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Sunday, September 11, 2011

Alternate Unemployment Rate Increases: 18.3% in August 2011

Molly's Alternate Unemployment Rate Has Increased to 18.3% in August  2011 from 18.1% in July 2011. 

The increase is due primarily to a 5% increase in the number of people working part-time who want full-time work.  According to the Bureau of Labor Statistics, 430,000 more people are working part-time who want full-time work in August 2011 over July 2011.

Therefore, Molly's seasonally-adjusted alternate unemployment rate is 18.3% for August 2011. It is up two-tenths (.2%) of a percent from the 18.1% of July 2011.
 September jobs numbers will be released
Friday, October 7.  Check back then! 
Updated with August Numbers:
What was the Unemployment Rate When Obama Took Office? (August update) 
How Many Jobs Has Obama Created or Lost? (August update).
 How Many Jobs Were Created or Lost in 2011? (August update) 
How Many Jobs Were Created or Lost in August 2011?
Private and Government Jobs Lost and Gained Through August 2011 
Seasonal Adjustments to Jobs Numbers: An Explanation 
29,286,000, over 29 million people, are unemployed and want to work OR underemployed (working part-time and wanting full-time work). This is an increase of 384,000 people from the 28,902,000 who were unemployed and/or  underemployed in July.

The details of Molly's alternate unemployment rate continue after the jump!
Men and Women in the Recession:  Who is winning?  Who has lost?  
America's Poor: Lazy? Irresponsible? Dependent? 
In seasonally-adjusted numbers, 18.3% of the American labor force were either:
  • "Officially" unemployed,
  • Working part-time but wanting full-time work,
  • or "Wanting a job" but hadn't looked in the past four weeks for some reason such as being discouraged or convinced that there was no work for them.
(Unlike others who calculate alternate unemployment rates, I do not count people among the alternate unemployed unless they say that they "want to work" according to the BLS Current Population Survey. How can you count someone as unemployed if they don't want to work?)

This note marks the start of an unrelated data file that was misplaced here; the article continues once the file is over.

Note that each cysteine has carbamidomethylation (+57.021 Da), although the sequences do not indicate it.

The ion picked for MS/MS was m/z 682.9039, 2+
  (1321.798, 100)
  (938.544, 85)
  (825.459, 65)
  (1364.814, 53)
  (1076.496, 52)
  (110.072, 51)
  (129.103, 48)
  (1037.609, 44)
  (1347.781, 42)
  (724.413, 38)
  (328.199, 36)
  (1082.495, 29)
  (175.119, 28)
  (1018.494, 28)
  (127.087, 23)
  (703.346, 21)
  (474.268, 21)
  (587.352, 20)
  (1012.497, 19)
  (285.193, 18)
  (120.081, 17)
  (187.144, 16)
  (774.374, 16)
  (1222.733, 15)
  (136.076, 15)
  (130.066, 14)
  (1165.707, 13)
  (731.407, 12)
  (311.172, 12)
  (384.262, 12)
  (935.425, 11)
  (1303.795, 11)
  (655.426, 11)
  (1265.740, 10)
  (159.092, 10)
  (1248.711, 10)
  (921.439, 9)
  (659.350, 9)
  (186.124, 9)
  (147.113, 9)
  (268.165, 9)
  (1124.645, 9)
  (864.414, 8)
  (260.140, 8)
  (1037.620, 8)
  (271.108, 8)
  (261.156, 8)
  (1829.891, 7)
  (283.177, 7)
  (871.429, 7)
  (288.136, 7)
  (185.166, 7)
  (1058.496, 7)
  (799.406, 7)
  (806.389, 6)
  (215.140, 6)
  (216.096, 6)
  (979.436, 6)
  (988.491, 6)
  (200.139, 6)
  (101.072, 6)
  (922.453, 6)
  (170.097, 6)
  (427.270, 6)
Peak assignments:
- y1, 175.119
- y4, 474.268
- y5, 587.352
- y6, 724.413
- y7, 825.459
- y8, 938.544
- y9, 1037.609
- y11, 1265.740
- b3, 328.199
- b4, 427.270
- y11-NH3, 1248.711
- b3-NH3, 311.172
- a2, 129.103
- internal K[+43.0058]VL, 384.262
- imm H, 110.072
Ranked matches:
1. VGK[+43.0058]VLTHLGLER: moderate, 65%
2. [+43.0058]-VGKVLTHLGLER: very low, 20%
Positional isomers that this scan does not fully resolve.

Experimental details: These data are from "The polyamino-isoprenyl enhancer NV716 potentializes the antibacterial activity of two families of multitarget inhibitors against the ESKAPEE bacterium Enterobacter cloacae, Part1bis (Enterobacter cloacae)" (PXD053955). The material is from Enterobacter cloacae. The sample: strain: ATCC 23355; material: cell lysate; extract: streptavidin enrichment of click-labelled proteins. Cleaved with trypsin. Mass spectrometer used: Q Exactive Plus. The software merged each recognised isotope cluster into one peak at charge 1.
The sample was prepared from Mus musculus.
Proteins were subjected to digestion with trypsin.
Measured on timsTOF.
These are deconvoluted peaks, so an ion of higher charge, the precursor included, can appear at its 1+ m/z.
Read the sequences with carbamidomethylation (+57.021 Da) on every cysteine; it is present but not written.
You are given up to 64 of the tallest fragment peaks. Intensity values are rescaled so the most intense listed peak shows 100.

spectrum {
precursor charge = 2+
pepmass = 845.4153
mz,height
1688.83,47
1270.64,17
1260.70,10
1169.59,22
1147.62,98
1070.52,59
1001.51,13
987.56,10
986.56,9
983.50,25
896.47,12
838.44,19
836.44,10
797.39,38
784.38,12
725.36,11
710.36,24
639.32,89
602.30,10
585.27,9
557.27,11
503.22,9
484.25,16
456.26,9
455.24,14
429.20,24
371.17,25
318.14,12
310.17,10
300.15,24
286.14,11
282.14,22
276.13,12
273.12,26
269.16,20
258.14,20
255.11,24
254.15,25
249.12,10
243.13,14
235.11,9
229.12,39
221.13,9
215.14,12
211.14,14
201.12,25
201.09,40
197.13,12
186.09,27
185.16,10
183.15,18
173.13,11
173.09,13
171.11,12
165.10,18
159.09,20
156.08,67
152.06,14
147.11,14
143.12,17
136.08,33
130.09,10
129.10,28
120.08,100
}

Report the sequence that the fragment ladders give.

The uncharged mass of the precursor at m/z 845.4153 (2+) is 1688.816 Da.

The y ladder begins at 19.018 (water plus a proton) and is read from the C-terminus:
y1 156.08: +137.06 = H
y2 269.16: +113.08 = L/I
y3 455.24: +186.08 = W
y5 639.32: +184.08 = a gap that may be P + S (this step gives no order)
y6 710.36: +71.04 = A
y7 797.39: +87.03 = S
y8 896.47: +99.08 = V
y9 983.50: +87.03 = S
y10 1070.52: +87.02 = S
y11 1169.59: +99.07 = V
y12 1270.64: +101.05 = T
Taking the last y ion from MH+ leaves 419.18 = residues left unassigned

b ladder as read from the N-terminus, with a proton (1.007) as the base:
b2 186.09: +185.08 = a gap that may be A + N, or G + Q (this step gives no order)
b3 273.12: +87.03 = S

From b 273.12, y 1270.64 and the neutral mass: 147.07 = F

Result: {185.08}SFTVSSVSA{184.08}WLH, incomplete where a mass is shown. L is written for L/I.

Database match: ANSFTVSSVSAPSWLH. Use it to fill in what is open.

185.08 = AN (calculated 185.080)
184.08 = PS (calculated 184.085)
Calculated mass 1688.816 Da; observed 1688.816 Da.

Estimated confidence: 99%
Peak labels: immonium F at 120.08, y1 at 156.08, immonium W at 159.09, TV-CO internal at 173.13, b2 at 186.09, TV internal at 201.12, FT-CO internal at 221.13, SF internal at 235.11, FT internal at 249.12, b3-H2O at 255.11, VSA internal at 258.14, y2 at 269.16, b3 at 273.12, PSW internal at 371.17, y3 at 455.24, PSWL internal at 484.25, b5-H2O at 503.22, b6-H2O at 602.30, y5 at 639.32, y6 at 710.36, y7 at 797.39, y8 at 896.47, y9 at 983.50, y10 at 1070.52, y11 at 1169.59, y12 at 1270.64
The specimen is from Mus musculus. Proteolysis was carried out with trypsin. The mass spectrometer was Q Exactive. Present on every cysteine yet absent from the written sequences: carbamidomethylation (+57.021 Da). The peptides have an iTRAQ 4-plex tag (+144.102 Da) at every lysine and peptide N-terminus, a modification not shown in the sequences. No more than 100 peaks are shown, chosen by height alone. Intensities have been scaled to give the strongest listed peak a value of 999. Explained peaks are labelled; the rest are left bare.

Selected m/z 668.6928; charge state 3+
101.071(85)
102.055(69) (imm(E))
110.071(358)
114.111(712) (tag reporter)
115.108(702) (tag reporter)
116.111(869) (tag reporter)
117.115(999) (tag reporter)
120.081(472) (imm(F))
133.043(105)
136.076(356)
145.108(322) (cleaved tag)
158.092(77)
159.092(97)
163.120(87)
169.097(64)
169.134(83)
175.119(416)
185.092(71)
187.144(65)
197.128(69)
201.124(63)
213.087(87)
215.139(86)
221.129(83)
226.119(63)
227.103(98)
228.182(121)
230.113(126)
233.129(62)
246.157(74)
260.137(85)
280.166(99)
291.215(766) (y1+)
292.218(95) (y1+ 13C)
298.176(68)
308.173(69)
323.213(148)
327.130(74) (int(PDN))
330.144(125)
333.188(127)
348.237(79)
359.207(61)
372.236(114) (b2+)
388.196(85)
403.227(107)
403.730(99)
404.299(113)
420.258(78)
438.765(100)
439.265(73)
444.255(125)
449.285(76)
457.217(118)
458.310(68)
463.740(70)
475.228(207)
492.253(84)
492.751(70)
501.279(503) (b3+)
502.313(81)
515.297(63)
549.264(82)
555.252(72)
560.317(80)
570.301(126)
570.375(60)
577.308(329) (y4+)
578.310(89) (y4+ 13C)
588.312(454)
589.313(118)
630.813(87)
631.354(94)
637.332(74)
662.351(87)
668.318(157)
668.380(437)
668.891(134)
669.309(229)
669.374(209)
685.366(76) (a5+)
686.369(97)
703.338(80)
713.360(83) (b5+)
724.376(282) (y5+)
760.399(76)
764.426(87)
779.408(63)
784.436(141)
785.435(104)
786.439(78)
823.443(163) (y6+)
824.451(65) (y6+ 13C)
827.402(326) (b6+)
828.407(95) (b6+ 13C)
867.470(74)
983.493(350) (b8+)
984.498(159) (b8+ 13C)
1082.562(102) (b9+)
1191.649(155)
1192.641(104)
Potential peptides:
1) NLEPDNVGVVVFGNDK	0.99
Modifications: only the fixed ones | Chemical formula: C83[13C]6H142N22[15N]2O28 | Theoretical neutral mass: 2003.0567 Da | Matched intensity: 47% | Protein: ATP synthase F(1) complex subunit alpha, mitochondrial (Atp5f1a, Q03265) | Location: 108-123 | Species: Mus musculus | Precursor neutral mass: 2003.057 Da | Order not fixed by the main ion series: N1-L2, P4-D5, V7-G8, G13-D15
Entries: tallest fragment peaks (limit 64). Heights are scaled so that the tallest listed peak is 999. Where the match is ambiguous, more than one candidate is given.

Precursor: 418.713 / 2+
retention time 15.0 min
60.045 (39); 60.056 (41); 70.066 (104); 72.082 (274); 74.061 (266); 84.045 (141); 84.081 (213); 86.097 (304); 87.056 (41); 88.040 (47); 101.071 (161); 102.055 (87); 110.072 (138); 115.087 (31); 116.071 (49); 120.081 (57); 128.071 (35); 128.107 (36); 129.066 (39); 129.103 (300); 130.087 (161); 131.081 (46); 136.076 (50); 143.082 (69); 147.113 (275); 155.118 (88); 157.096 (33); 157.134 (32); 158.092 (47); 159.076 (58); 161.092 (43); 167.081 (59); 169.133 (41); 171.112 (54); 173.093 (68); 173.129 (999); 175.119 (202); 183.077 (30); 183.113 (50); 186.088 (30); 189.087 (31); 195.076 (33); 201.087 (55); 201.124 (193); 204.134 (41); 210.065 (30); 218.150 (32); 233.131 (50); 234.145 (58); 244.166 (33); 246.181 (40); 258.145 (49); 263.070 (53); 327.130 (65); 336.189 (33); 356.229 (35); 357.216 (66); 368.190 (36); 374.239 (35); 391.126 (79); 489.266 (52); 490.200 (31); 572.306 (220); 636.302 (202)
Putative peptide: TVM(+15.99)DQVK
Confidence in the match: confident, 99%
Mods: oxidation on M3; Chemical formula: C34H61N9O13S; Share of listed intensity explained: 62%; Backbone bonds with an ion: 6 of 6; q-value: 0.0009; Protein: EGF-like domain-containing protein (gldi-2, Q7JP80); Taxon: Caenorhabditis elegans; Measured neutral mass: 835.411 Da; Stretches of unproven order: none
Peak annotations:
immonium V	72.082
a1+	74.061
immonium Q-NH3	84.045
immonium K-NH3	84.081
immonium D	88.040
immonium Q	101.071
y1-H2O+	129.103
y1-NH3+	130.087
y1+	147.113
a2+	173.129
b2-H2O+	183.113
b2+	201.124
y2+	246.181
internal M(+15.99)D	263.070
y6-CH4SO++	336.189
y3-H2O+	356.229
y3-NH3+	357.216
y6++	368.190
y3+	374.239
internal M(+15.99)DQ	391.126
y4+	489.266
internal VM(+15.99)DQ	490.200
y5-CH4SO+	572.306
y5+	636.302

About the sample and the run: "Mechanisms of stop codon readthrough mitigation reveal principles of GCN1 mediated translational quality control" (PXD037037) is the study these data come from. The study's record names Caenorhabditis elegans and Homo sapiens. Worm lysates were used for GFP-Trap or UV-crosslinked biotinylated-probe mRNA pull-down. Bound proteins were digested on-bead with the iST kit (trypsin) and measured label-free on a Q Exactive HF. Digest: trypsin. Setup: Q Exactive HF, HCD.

Here's how the numbers for the Alternate Unemployment Rate break down for August 2011:

  • The number of those unemployed and actively looking for work:13,967,000 (vs. 13,931,000 in July)
  • The number of those working part-time who want full-time work:8,826,000 (vs. 8,396,000 in July)
  • The number of people who "want a job" but haven't looked recently:6,493,000 (vs. 6,575,000 in July)

The total number of unemployed or underemployed is 29,286,000 (an increase compared to 28,902,000 unemployed or underemployed in July).

The Alternate Work Force consists of the 153,594,000 people in the official BLS Civilian Labor Force plus the 6,493,000 people who "want a job" but haven't actively looked recently. That is a total of 160,087,000 people (compared to 159,803,000 in July.).

Therefore, Molly's Alternate Unemployment Rate for August 2011 is 18.29 or 18.3%.  

Molly's Alternate Unemployment Rate for August went up primarily due to an increase in the number of people working part-time jobs who want full-time jobs.  That number, now 8,826,000,  increased over 400,000 since July.  

Who Do You Count and Where Do You Find These Numbers?

In greater detail, Molly's Alternate Unemployment Rate counts as the un/underemployed the following groups of people:

  1. All of those "officially" unemployed (actively looking) for work from the monthly BLS Employment Situation report.
  2. All of those "underemployed"; that is, those who are working part-time but who want and can't find full-time work according to Table A-8 of the same monthly Employment Situation Report.
  3. All of those who say that they "want a job" even if they have not actively looked for work in the past four weeks from the same monthly Employment Situation Report Table A-1. (This is a broader definition than the "discouraged workers" that BLS uses in calculating their U-6 number.)
The base workforce for Molly's Alternate Unemployment Rate includes the Civilian Labor Force (all of those employed, whether full or part time plus all of those actively looking for work) according to the BLS report plus the people who "want work" but have not actively looked in the past four weeks.

(As I wrote above, I do not include people who do not want a job; so if someone drops out of the labor force and tells the interviewers that they are no longer interested in obtaining a job (for whatever reason), they are not counted.)

Other comments on alternate unemployment and underemployment:

  • The "official" underemployment population consists of those people who are working part-time but want full-time work. These are the only "underemployed" people tracked and counted by the Bureau of Labor Statistics. However, people working at jobs below their skill level might are also considered "underemployed"; unfortunately, there are no national statistics on those workers.
  • For this month, August 2011, the underemployment rate is 6.3%, an increase from the 6.0% in June. This rate is the number of people working part-time who want full-time work as a percentage of all employed. Some writers use the term "underemployment" to include those who are unemployed as well, but I use it only for those working part-time who want full-time work.
  • As usual, we need to remember that the alternate unemployment number doesn't include people working temporary jobs, people who are working micro-businesses that may not make much money, nor does it include people who have returned to work for wages much less than what they received in the past.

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